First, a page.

“Climate” is the theme and keyword for the Fifth Biennial C19 Conference located at Albuquerque, New Mexico on March 22-25 2018. For our inaugural episode, members of the C19 Podcast team interviewed the organizers of the upcoming conference. Hester Blum (Penn State), Jesse Aleman (UNM), and Carrie Bramen (SUNY Buffalo) share insights about the ideas behind the conference, as well as suggestions for potential conference attendees. The deadline for proposals is September 15. Written and produced by Doug Guerra (SUNY Oswego), Melissa Gniadek (UToronto), and Kristie Schlauraff (Villanova). Available on iTunes and SoundCloud.
J19: The Journal of Nineteenth Century Americanists was launched in 2013. Published twice annually, the official publication of the C19 organization is dedicated to innovative research on, and analysis of, the long nineteenth century. In this episode members of the C19 Podcast team bring you an exclusive interview with the new co-editors of the journal, Elizabeth “Betsy” Duquette (Gettysburg College) and Stacey Margolis (University of Utah). We are excited to bring you this sneak peek into the workings of a leading academic journal and Betsy and Stacey’s vision for the next 5 years of J19. Written and produced by Christine “Xine” Yao (UBC), Mark Sussman (Hunter College), and Matthew Teutsch (Auburn). Available on iTunes and SoundCloud.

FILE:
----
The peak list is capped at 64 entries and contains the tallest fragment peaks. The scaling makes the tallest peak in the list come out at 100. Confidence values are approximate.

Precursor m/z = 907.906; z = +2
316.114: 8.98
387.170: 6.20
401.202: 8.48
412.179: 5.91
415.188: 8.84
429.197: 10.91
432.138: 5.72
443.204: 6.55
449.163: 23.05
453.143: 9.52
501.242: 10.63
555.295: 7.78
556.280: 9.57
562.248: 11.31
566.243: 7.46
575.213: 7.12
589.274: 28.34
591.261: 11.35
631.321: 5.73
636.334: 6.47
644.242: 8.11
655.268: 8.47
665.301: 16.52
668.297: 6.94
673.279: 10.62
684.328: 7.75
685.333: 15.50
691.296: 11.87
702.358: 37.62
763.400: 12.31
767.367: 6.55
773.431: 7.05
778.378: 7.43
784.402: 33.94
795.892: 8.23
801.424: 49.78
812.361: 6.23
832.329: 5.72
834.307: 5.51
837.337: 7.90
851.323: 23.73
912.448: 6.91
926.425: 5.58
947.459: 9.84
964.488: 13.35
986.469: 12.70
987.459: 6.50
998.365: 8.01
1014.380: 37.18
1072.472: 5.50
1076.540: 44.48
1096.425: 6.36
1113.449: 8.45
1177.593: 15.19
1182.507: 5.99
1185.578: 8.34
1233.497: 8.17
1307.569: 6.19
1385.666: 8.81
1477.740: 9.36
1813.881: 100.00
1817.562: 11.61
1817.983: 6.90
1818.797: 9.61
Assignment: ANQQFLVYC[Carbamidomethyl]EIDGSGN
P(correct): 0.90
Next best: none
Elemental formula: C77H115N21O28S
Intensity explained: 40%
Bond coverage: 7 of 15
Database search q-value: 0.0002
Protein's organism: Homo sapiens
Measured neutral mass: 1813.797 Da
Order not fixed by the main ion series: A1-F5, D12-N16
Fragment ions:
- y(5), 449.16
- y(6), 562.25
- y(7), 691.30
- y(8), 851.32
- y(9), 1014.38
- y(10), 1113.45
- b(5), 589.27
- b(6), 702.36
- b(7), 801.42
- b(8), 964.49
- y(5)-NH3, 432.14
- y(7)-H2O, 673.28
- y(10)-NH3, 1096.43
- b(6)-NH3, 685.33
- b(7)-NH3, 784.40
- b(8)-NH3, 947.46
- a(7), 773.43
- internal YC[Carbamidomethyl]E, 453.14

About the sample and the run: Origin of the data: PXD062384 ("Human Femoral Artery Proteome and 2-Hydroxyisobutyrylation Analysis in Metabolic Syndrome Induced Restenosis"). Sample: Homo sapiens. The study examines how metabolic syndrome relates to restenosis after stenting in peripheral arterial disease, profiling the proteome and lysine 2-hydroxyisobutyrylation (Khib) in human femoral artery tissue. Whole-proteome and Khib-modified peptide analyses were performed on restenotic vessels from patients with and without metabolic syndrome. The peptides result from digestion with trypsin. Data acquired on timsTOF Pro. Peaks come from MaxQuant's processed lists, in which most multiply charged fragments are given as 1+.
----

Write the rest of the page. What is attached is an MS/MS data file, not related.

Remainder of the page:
Can 19th-century approaches to slavery provide a map for thinking about 21st century trafficking? In this episode, Anna Mae Duane (UConn)leads a dialogue about how we can--and can’t--bring the nineteenth century to bear on the current phenomenon largely referred to as “Modern Slavery”--a term that is itself deeply controversial. The conversation centers around the edited collection, Child Slavery Before and After Emancipation: An Argument for Child-Centered Slavery Studies (Cambridge UP, 2017). Editor Anna Mae Duane interviews three contributors to that project: Karen-Sánchez Eppler (Amherst), Micki McElya (UConn), and Sarah Winter (UConn). Together they think about what constitutes a usable past when thinking about modern forms of oppression, and about how focusing on children can help us to rethink questions of property, memory, and freedom. The episode was produced by Ali Oshinskie with the support of WHUS studios. Post-production assistance by Doug Guerra, Available on iTunes and SoundCloud.